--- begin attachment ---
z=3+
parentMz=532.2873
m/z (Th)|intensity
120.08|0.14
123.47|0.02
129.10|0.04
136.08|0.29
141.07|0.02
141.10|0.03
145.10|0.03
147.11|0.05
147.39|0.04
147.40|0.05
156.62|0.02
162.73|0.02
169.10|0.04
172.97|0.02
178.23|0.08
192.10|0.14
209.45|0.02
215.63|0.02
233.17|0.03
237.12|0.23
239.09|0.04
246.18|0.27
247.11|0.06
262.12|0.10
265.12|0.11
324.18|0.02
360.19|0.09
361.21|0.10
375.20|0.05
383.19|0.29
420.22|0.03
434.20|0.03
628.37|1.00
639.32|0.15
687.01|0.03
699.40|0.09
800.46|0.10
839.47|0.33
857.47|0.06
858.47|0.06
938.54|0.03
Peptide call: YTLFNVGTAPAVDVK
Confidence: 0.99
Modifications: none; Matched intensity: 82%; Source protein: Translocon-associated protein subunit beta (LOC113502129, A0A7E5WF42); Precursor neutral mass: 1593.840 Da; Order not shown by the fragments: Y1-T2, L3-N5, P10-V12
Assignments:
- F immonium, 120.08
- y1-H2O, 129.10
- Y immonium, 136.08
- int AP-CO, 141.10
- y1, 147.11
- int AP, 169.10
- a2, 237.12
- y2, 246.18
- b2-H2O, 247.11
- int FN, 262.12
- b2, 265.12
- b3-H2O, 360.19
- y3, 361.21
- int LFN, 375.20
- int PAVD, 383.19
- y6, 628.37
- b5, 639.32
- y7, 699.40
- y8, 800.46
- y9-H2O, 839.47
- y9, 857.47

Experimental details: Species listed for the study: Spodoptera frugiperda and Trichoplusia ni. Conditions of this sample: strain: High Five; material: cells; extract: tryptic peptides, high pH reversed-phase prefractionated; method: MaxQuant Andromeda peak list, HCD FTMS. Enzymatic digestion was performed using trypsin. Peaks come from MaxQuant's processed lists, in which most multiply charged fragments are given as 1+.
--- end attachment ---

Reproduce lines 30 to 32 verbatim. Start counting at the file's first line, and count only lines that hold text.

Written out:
360.19|0.09
361.21|0.10
375.20|0.05